In describing his public policy positions, Lopez was very specific. “Same-sex couples need legal protections so they aren't targeted or harmed by society's disregard for the real emotional bond that unites them,” he said, noting his support for hospital visitation rights and for “civil unions or some kind of domestic arrangement that allows the government to affirm that there is a relationship there and these two people have built a life together.”

However, while Lopez says he “would support same-sex 'marriage,'” LGBT groups have “pulled a bait and switch on the American people and entangled marriage with a right to 'have children,' which in the gay context, means the right to acquire other people's children.”

“Same-sex 'marriage,' theoretically, does not impinge on anyone else's rights,” Lopez said. “But if you guarantee a right to children as part of marriage, now this drags in the rights of other people — there is a third-party…Not everyone gets married but every human being has a mother and father; those latter relationships are more fundamental than a spousal relationship.”

“For these reasons, same-sex marriage cannot be examined as a discreet matter of two consenting adults — that is what civil unions could do. There must be an institution that safeguards the relationships that children have when they are born — the relationship to a mother and the relationship to a father,” he said.

While there have been positive interactions with homosexual rights activists — Lopez says he has “had a lot of positive dialogue with gay men and lesbians who care about women's rights and children's rights” and “wrote the preface to a French book by Jean-Pierre Delaume-Myard, a gay man opposed to any gay platform that eradicates motherhood or children's rights” — he also “cannot describe the worst of the interactions because there are so many and it's been relentless. I'd have to write a three-volume epic.”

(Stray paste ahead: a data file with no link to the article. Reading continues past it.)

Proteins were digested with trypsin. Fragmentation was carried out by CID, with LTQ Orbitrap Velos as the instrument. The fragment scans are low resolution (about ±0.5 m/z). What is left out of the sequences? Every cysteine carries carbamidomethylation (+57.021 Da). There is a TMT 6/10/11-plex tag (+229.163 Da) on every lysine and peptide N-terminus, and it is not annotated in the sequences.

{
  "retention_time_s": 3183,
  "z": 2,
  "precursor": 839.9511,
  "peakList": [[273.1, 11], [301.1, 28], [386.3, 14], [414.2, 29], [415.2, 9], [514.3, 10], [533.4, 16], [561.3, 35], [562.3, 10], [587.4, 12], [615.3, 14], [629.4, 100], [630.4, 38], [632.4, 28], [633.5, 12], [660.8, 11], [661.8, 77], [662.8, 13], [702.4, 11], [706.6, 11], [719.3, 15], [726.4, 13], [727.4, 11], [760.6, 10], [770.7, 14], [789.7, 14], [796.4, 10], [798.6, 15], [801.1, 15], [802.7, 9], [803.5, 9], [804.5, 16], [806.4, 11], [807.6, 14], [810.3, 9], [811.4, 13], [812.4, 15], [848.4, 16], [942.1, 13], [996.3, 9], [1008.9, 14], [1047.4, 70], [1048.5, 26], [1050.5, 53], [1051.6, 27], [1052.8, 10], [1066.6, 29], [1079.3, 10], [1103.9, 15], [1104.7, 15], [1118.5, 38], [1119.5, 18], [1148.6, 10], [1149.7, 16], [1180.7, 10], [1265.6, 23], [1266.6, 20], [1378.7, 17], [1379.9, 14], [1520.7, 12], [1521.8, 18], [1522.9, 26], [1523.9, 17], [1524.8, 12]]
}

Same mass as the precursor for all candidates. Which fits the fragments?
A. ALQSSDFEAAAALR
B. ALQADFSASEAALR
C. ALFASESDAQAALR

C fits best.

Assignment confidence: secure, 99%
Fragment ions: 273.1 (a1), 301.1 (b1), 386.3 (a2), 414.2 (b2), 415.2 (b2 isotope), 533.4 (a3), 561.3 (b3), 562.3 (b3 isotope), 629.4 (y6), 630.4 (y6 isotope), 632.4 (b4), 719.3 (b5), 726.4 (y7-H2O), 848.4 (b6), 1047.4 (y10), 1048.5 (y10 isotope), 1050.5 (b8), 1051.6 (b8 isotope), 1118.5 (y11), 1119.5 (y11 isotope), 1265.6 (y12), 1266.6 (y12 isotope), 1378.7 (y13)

In his American Thinker piece, Lopez compared the homosexual lobby's efforts to garner rights over children to slavery.

He told LifeSiteNews, “I studied the numbers and found that there is no shortage of couples who want to adopt orphans, abandoned children, or children who have been removed from abusive homes by the state. If there is a child who doesn't have anyone to care for it, many homes with a mom and dad are available. If, theoretically, there was absolutely nobody except for two men or two women to care for such a child, who would oppose gay adoption? But that is not reality.”

Instead, said Lopez, “the reality is that gay advocacy groups are pushing for the creation of children through artificial reproduction technology and for adoption systems that give children to gay couples because the gay couples want to be parents, not because children need to be in their homes. In the end, it is money and legal possession that forces the child into an emotional relationship, a kind of captivity, under the authority of two adults who have purchased the right to control this person.”

“This is the transformation of human beings into chattel in a way we haven't seen since before slavery was abolished. I have stated many times that this isn't identical to the African slave trade, which involved far worse abuse, but there is an undeniable commonality between pre-13th-Amendment slavery and what is being advocated by groups like the Human Rights Campaign,” Lopez said.

In both slavery and modern-day efforts of the homosexual lobby, “children are being forcibly removed from their birth kin and assigned custodians through a system based on buying and selling human beings. If [gay rights groups] do not like being compared to slavers, then they should come out strong against any arrangements that involve treating human beings like commodities for sale.”

“I want to point out,” said Lopez, “that I oppose heterosexuals who do similar things to treat children like products.”